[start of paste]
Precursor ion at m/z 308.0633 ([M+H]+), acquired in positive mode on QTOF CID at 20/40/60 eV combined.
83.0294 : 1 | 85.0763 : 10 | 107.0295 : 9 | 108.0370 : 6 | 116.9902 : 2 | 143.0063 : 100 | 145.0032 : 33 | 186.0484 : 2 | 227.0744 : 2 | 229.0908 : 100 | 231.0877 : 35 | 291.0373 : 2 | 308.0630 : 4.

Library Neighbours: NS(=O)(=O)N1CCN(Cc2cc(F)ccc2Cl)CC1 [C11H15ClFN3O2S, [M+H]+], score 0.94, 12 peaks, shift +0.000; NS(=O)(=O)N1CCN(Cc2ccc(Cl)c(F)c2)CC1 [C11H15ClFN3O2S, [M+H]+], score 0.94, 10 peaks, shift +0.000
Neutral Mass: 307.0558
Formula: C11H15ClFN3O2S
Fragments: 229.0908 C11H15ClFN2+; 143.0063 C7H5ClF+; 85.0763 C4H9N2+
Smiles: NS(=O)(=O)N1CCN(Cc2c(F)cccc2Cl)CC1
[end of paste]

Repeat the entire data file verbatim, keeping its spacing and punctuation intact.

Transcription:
Precursor ion at m/z 308.0633 ([M+H]+), acquired in positive mode on QTOF CID at 20/40/60 eV combined.
83.0294 : 1 | 85.0763 : 10 | 107.0295 : 9 | 108.0370 : 6 | 116.9902 : 2 | 143.0063 : 100 | 145.0032 : 33 | 186.0484 : 2 | 227.0744 : 2 | 229.0908 : 100 | 231.0877 : 35 | 291.0373 : 2 | 308.0630 : 4.

Library Neighbours: NS(=O)(=O)N1CCN(Cc2cc(F)ccc2Cl)CC1 [C11H15ClFN3O2S, [M+H]+], score 0.94, 12 peaks, shift +0.000; NS(=O)(=O)N1CCN(Cc2ccc(Cl)c(F)c2)CC1 [C11H15ClFN3O2S, [M+H]+], score 0.94, 10 peaks, shift +0.000
Neutral Mass: 307.0558
Formula: C11H15ClFN3O2S
Fragments: 229.0908 C11H15ClFN2+; 143.0063 C7H5ClF+; 85.0763 C4H9N2+
Smiles: NS(=O)(=O)N1CCN(Cc2c(F)cccc2Cl)CC1